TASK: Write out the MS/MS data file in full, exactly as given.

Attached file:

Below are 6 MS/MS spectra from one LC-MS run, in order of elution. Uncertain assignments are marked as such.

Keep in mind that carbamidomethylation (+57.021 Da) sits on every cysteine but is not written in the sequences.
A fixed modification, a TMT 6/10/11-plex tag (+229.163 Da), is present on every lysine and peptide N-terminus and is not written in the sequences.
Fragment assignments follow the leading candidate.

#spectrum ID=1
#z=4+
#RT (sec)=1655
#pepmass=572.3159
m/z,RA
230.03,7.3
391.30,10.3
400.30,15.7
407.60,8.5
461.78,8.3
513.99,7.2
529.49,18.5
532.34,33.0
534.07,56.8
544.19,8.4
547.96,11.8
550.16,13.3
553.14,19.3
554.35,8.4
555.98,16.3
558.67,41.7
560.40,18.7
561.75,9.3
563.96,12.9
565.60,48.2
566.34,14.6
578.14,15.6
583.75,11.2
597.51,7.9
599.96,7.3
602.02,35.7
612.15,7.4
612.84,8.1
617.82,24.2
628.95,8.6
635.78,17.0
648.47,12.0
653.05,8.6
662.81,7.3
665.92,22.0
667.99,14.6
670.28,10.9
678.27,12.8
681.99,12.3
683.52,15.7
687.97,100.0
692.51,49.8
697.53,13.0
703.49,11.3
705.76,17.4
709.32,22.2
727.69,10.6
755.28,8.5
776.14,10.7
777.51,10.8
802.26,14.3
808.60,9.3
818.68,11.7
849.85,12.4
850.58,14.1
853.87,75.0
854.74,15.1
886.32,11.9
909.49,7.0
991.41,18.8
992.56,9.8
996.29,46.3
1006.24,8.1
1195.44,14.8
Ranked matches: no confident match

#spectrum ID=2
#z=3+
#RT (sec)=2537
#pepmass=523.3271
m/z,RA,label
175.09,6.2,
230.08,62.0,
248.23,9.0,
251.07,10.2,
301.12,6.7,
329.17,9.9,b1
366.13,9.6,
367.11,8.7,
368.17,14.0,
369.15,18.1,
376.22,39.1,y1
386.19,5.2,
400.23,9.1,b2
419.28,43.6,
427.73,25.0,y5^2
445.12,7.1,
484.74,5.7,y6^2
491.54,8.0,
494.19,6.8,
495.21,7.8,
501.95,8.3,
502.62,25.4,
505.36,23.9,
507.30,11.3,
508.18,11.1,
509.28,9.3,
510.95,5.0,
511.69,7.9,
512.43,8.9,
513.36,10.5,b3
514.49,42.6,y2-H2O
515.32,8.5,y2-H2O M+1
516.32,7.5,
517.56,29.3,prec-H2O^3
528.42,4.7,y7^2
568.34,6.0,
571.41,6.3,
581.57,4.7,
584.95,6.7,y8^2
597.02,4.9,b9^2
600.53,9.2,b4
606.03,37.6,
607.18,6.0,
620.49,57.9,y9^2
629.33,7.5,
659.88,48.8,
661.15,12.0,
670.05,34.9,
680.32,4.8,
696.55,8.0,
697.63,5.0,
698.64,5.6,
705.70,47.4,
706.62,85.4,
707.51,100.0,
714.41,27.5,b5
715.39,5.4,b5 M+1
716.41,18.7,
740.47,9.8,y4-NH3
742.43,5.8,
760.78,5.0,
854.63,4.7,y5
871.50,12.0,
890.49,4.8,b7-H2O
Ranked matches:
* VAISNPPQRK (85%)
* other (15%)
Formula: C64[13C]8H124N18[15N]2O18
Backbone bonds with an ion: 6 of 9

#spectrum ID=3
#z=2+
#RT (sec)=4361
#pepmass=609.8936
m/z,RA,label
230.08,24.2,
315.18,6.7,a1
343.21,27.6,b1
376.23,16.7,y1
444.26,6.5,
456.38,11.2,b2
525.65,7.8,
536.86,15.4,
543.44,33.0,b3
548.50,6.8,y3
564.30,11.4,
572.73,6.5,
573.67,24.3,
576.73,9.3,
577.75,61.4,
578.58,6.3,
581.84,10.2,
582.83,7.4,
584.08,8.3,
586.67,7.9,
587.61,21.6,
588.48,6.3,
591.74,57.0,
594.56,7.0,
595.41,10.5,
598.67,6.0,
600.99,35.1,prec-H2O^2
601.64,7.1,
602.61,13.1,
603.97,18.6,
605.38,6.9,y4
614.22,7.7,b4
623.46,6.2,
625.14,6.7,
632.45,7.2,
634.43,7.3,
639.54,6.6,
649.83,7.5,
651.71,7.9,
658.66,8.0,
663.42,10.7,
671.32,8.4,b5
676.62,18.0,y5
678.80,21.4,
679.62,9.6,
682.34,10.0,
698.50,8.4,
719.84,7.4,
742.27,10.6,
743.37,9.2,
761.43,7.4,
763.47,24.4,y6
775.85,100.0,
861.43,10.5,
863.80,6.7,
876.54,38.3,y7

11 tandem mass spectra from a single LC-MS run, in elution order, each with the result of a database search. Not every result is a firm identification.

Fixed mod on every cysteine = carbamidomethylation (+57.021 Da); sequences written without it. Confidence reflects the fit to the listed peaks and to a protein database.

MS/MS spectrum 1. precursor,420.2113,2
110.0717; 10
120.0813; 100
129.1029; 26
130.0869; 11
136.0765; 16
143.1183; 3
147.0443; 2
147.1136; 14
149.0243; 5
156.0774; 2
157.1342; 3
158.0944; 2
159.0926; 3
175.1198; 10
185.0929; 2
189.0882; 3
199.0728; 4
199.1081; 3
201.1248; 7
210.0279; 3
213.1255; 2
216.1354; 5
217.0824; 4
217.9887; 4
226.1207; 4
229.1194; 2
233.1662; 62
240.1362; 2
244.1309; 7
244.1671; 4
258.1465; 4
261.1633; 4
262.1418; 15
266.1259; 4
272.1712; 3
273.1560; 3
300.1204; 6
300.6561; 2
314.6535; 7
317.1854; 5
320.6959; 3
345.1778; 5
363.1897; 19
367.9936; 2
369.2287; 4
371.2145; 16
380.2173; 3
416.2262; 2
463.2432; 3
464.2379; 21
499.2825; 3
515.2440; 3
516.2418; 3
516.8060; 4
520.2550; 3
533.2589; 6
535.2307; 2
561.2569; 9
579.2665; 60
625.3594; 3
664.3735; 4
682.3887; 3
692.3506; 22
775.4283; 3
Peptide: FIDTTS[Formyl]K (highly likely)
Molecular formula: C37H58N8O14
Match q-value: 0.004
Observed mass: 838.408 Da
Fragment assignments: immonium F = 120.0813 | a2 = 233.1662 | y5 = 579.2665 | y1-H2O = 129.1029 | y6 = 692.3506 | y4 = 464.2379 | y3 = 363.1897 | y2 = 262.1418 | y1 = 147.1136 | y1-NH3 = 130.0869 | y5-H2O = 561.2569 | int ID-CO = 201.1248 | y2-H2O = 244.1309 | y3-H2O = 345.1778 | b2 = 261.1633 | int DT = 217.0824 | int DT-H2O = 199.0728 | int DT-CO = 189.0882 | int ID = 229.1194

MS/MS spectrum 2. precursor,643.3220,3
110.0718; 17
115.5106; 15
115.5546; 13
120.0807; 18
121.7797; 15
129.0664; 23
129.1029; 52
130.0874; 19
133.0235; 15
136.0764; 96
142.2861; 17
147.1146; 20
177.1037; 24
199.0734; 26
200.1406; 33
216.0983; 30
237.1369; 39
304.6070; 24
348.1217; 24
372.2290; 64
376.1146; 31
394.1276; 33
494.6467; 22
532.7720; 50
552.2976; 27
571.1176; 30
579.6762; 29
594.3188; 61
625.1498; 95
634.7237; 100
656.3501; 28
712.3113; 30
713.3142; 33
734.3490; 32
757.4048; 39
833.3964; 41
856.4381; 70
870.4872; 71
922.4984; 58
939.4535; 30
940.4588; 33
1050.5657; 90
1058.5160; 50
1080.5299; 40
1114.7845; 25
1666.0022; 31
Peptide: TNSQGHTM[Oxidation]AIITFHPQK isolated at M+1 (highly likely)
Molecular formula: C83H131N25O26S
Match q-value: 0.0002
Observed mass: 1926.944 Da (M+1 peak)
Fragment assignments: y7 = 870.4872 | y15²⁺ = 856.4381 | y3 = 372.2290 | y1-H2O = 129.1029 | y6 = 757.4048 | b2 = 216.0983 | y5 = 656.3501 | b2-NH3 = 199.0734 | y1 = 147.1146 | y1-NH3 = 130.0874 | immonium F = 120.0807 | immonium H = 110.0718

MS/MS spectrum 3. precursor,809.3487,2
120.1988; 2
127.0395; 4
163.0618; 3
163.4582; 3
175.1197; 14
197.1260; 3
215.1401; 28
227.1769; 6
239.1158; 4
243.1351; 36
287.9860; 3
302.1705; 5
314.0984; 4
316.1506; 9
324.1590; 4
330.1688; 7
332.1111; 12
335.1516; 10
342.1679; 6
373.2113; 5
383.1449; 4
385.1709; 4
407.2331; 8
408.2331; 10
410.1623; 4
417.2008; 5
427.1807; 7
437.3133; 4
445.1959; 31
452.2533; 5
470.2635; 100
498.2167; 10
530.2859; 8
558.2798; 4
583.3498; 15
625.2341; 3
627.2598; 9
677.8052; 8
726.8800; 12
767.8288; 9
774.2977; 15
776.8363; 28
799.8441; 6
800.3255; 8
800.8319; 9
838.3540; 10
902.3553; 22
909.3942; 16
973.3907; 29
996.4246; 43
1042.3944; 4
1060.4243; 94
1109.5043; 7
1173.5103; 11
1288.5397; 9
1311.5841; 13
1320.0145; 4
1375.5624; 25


Below are 6 MS/MS spectra from one LC-MS run, in order of elution. Uncertain assignments are marked as such.

Keep in mind that carbamidomethylation (+57.021 Da) sits on every cysteine but is not written in the sequences.
A fixed modification, a TMT 6/10/11-plex tag (+229.163 Da), is present on every lysine and peptide N-terminus and is not written in the sequences.
Fragment assignments follow the leading candidate.

#spectrum ID=1
#z=4+
#RT (sec)=1655
#pepmass=572.3159
m/z,RA
230.03,7.3
391.30,10.3
400.30,15.7
407.60,8.5
461.78,8.3
513.99,7.2
529.49,18.5
532.34,33.0
534.07,56.8
544.19,8.4
547.96,11.8
550.16,13.3
553.14,19.3
554.35,8.4
555.98,16.3
558.67,41.7
560.40,18.7
561.75,9.3
563.96,12.9
565.60,48.2
566.34,14.6
578.14,15.6
583.75,11.2
597.51,7.9
599.96,7.3
602.02,35.7
612.15,7.4
612.84,8.1
617.82,24.2
628.95,8.6
635.78,17.0
648.47,12.0
653.05,8.6
662.81,7.3
665.92,22.0
667.99,14.6
670.28,10.9
678.27,12.8
681.99,12.3
683.52,15.7
687.97,100.0
692.51,49.8
697.53,13.0
703.49,11.3
705.76,17.4
709.32,22.2
727.69,10.6
755.28,8.5
776.14,10.7
777.51,10.8
802.26,14.3
808.60,9.3
818.68,11.7
849.85,12.4
850.58,14.1
853.87,75.0
854.74,15.1
886.32,11.9
909.49,7.0
991.41,18.8
992.56,9.8
996.29,46.3
1006.24,8.1
1195.44,14.8
Ranked matches: no confident match

#spectrum ID=2
#z=3+
#RT (sec)=2537
#pepmass=523.3271
m/z,RA,label
175.09,6.2,
230.08,62.0,
248.23,9.0,
251.07,10.2,
301.12,6.7,
329.17,9.9,b1
366.13,9.6,
367.11,8.7,
368.17,14.0,
369.15,18.1,
376.22,39.1,y1
386.19,5.2,
400.23,9.1,b2
419.28,43.6,
427.73,25.0,y5^2
445.12,7.1,
484.74,5.7,y6^2
491.54,8.0,
494.19,6.8,
495.21,7.8,
501.95,8.3,
502.62,25.4,
505.36,23.9,
507.30,11.3,
508.18,11.1,
509.28,9.3,
510.95,5.0,
511.69,7.9,
512.43,8.9,
513.36,10.5,b3
514.49,42.6,y2-H2O
515.32,8.5,y2-H2O M+1
516.32,7.5,
517.56,29.3,prec-H2O^3
528.42,4.7,y7^2
568.34,6.0,
571.41,6.3,
581.57,4.7,
584.95,6.7,y8^2
597.02,4.9,b9^2
600.53,9.2,b4
606.03,37.6,
607.18,6.0,
620.49,57.9,y9^2
629.33,7.5,
659.88,48.8,
661.15,12.0,
670.05,34.9,
680.32,4.8,
696.55,8.0,
697.63,5.0,
698.64,5.6,
705.70,47.4,
706.62,85.4,
707.51,100.0,
714.41,27.5,b5
715.39,5.4,b5 M+1
716.41,18.7,
740.47,9.8,y4-NH3
742.43,5.8,
760.78,5.0,
854.63,4.7,y5
871.50,12.0,
890.49,4.8,b7-H2O
Ranked matches:
* VAISNPPQRK (85%)
* other (15%)
Formula: C64[13C]8H124N18[15N]2O18
Backbone bonds with an ion: 6 of 9

#spectrum ID=3
#z=2+
#RT (sec)=4361
#pepmass=609.8936
m/z,RA,label
230.08,24.2,
315.18,6.7,a1
343.21,27.6,b1
376.23,16.7,y1
444.26,6.5,
456.38,11.2,b2
525.65,7.8,
536.86,15.4,
543.44,33.0,b3
548.50,6.8,y3
564.30,11.4,
572.73,6.5,
573.67,24.3,
576.73,9.3,
577.75,61.4,
578.58,6.3,
581.84,10.2,
582.83,7.4,
584.08,8.3,
586.67,7.9,
587.61,21.6,
588.48,6.3,
591.74,57.0,
594.56,7.0,
595.41,10.5,
598.67,6.0,
600.99,35.1,prec-H2O^2
601.64,7.1,
602.61,13.1,
603.97,18.6,
605.38,6.9,y4
614.22,7.7,b4
623.46,6.2,
625.14,6.7,
632.45,7.2,
634.43,7.3,
639.54,6.6,
649.83,7.5,
651.71,7.9,
658.66,8.0,
663.42,10.7,
671.32,8.4,b5
676.62,18.0,y5
678.80,21.4,
679.62,9.6,
682.34,10.0,
698.50,8.4,
719.84,7.4,
742.27,10.6,
743.37,9.2,
761.43,7.4,
763.47,24.4,y6
775.85,100.0,
861.43,10.5,
863.80,6.7,
876.54,38.3,y7

11 tandem mass spectra from a single LC-MS run, in elution order, each with the result of a database search. Not every result is a firm identification.

Fixed mod on every cysteine = carbamidomethylation (+57.021 Da); sequences written without it. Confidence reflects the fit to the listed peaks and to a protein database.

MS/MS spectrum 1. precursor,420.2113,2
110.0717; 10
120.0813; 100
129.1029; 26
130.0869; 11
136.0765; 16
143.1183; 3
147.0443; 2
147.1136; 14
149.0243; 5
156.0774; 2
157.1342; 3
158.0944; 2
159.0926; 3
175.1198; 10
185.0929; 2
189.0882; 3
199.0728; 4
199.1081; 3
201.1248; 7
210.0279; 3
213.1255; 2
216.1354; 5
217.0824; 4
217.9887; 4
226.1207; 4
229.1194; 2
233.1662; 62
240.1362; 2
244.1309; 7
244.1671; 4
258.1465; 4
261.1633; 4
262.1418; 15
266.1259; 4
272.1712; 3
273.1560; 3
300.1204; 6
300.6561; 2
314.6535; 7
317.1854; 5
320.6959; 3
345.1778; 5
363.1897; 19
367.9936; 2
369.2287; 4
371.2145; 16
380.2173; 3
416.2262; 2
463.2432; 3
464.2379; 21
499.2825; 3
515.2440; 3
516.2418; 3
516.8060; 4
520.2550; 3
533.2589; 6
535.2307; 2
561.2569; 9
579.2665; 60
625.3594; 3
664.3735; 4
682.3887; 3
692.3506; 22
775.4283; 3
Peptide: FIDTTS[Formyl]K (highly likely)
Molecular formula: C37H58N8O14
Match q-value: 0.004
Observed mass: 838.408 Da
Fragment assignments: immonium F = 120.0813 | a2 = 233.1662 | y5 = 579.2665 | y1-H2O = 129.1029 | y6 = 692.3506 | y4 = 464.2379 | y3 = 363.1897 | y2 = 262.1418 | y1 = 147.1136 | y1-NH3 = 130.0869 | y5-H2O = 561.2569 | int ID-CO = 201.1248 | y2-H2O = 244.1309 | y3-H2O = 345.1778 | b2 = 261.1633 | int DT = 217.0824 | int DT-H2O = 199.0728 | int DT-CO = 189.0882 | int ID = 229.1194

MS/MS spectrum 2. precursor,643.3220,3
110.0718; 17
115.5106; 15
115.5546; 13
120.0807; 18
121.7797; 15
129.0664; 23
129.1029; 52
130.0874; 19
133.0235; 15
136.0764; 96
142.2861; 17
147.1146; 20
177.1037; 24
199.0734; 26
200.1406; 33
216.0983; 30
237.1369; 39
304.6070; 24
348.1217; 24
372.2290; 64
376.1146; 31
394.1276; 33
494.6467; 22
532.7720; 50
552.2976; 27
571.1176; 30
579.6762; 29
594.3188; 61
625.1498; 95
634.7237; 100
656.3501; 28
712.3113; 30
713.3142; 33
734.3490; 32
757.4048; 39
833.3964; 41
856.4381; 70
870.4872; 71
922.4984; 58
939.4535; 30
940.4588; 33
1050.5657; 90
1058.5160; 50
1080.5299; 40
1114.7845; 25
1666.0022; 31
Peptide: TNSQGHTM[Oxidation]AIITFHPQK isolated at M+1 (highly likely)
Molecular formula: C83H131N25O26S
Match q-value: 0.0002
Observed mass: 1926.944 Da (M+1 peak)
Fragment assignments: y7 = 870.4872 | y15²⁺ = 856.4381 | y3 = 372.2290 | y1-H2O = 129.1029 | y6 = 757.4048 | b2 = 216.0983 | y5 = 656.3501 | b2-NH3 = 199.0734 | y1 = 147.1146 | y1-NH3 = 130.0874 | immonium F = 120.0807 | immonium H = 110.0718

MS/MS spectrum 3. precursor,809.3487,2
120.1988; 2
127.0395; 4
163.0618; 3
163.4582; 3
175.1197; 14
197.1260; 3
215.1401; 28
227.1769; 6
239.1158; 4
243.1351; 36
287.9860; 3
302.1705; 5
314.0984; 4
316.1506; 9
324.1590; 4
330.1688; 7
332.1111; 12
335.1516; 10
342.1679; 6
373.2113; 5
383.1449; 4
385.1709; 4
407.2331; 8
408.2331; 10
410.1623; 4
417.2008; 5
427.1807; 7
437.3133; 4
445.1959; 31
452.2533; 5
470.2635; 100
498.2167; 10
530.2859; 8
558.2798; 4
583.3498; 15
625.2341; 3
627.2598; 9
677.8052; 8
726.8800; 12
767.8288; 9
774.2977; 15
776.8363; 28
799.8441; 6
800.3255; 8
800.8319; 9
838.3540; 10
902.3553; 22
909.3942; 16
973.3907; 29
996.4246; 43
1042.3944; 4
1060.4243; 94
1109.5043; 7
1173.5103; 11
1288.5397; 9
1311.5841; 13
1320.0145; 4
1375.5624; 25